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Review by Rich Cline |
dir Michael Bay
scr Paul Wernick, Rhett Reese
prd Michael Bay, Ian Bryce, David Ellison, Dana Goldberg, Don Granger
with Ryan Reynolds, Corey Hawkins, Melanie Laurent, Manuel Garcia-Rulfo, Ben Hardy, Adria Arjona, Dave Franco, Lior Raz, Payman Maadi, Elena Rusconi, Yuri Kolokolnikov, Kim Kold
release US/UK 13.Dec.19
19/US Netflix 2h07
Watching this globe-hopping thriller, you get the feeling that Michael Bay saw John Wick and thought he should be making movies like that. This is essentially one nonstop action sequence, an outrageous combination of chases, explosions, shootouts, gadgets and extreme violence. It's so frenetic that it never manages to engage the audience with the characters or plot. So while it never breaks the surface, it's sassy, garish eye candy.
A billionaire named One (Reynolds) leads a team of six operatives who have faked their own deaths so they can operate as ghosts righting wrongs around the world. After an outrageously brutal chase through Florence in a Day-Glo green Alfa Romeo, they turn to their next job: removing despotic dictator Rovach (Raz) of Turgistan and installing his nicer brother (Maadi) in his place. Their convoluted plan takes them from their California desert base to Las Vegas and Hong Kong before they confront Rovach on his own turf.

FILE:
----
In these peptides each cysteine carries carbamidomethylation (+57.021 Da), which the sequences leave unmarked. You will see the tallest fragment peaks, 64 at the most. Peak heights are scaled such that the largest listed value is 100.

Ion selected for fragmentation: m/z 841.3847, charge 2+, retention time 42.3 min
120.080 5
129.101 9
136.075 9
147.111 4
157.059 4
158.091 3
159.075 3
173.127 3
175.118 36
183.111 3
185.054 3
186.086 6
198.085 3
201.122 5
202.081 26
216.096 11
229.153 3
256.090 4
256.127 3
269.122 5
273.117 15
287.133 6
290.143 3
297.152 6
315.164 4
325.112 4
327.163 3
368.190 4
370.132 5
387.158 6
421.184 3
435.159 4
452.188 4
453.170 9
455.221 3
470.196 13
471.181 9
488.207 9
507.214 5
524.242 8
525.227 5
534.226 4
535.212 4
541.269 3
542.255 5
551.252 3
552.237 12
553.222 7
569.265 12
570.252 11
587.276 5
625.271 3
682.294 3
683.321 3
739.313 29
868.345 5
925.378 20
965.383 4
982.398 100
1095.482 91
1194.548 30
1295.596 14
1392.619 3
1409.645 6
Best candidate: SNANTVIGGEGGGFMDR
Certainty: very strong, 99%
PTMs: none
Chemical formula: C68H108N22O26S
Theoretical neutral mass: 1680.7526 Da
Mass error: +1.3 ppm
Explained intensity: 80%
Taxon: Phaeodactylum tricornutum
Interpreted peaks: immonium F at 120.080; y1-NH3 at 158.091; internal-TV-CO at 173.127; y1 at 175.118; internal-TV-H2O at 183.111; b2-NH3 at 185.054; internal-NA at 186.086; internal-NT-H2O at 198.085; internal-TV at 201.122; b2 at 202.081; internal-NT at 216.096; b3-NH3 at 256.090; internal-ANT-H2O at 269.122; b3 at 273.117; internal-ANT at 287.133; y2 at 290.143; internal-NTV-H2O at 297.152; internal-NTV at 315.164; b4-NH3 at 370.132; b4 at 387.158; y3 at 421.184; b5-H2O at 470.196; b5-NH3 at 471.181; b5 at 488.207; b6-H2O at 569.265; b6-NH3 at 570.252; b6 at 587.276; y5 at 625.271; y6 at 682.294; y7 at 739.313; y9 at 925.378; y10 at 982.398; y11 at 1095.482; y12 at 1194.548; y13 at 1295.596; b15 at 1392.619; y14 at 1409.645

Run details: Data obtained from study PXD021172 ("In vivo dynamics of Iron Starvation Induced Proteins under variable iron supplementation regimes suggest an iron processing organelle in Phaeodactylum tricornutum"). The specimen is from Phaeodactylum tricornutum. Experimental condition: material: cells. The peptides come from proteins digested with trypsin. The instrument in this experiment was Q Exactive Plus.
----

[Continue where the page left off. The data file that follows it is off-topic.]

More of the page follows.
There is never a quiet moment. Even the character interaction is bombastic and rapid-fire, shot and edited in a manic way that makes it impossible to see what's happening. The action sequences are particularly jarring; they seem well-choreographed, but you can hardly tell with the shaky cam and choppy cross-cutting. Settings are glamorous, and the production design uses lurid colours and sleek glassy lines to great effect. But nothing is grounded in anything like the real world.
Thankfully the cast is good fun, even if they're never to add texture to their characters. Each member of this team has one or two quirks to make them interesting. Reynolds' One is a sarcastic, fast-talking magnet magnate. Laurent's ex-spy Two is unflappable, hooking up with Garcia-Rulfo's thoughtful-goofy hitman Three. And then there's Hardy's fearless parkour expert Four, Arjona's snappy doctor Five and Franco's crazed driver Six. As a newcomer-replacement, Hawkins has a bit more to do as military veteran sniper Seven.
All of this is energetic and utterly gratuitous, as Bay deploys cars, planes, choppers, boats and motorbikes into explosive carnage. Plus lots of women in lingerie. The body count is mind-aching, but the pace never slackens for a second while the script, by Deadpool writers Wernick and Reese, flings jagged one-liners like bullets. But it's so over-the-top that it's oddly dull. By the end, it's clear that this is an origin movie for a franchise. Fans of divertingly mindless destruction will already be looking forward to their next mission.
R E A D E R R E V I E W SStill waiting for your comments ... don't be shy.
© 2019 by Rich Cline, Shadows on the Wall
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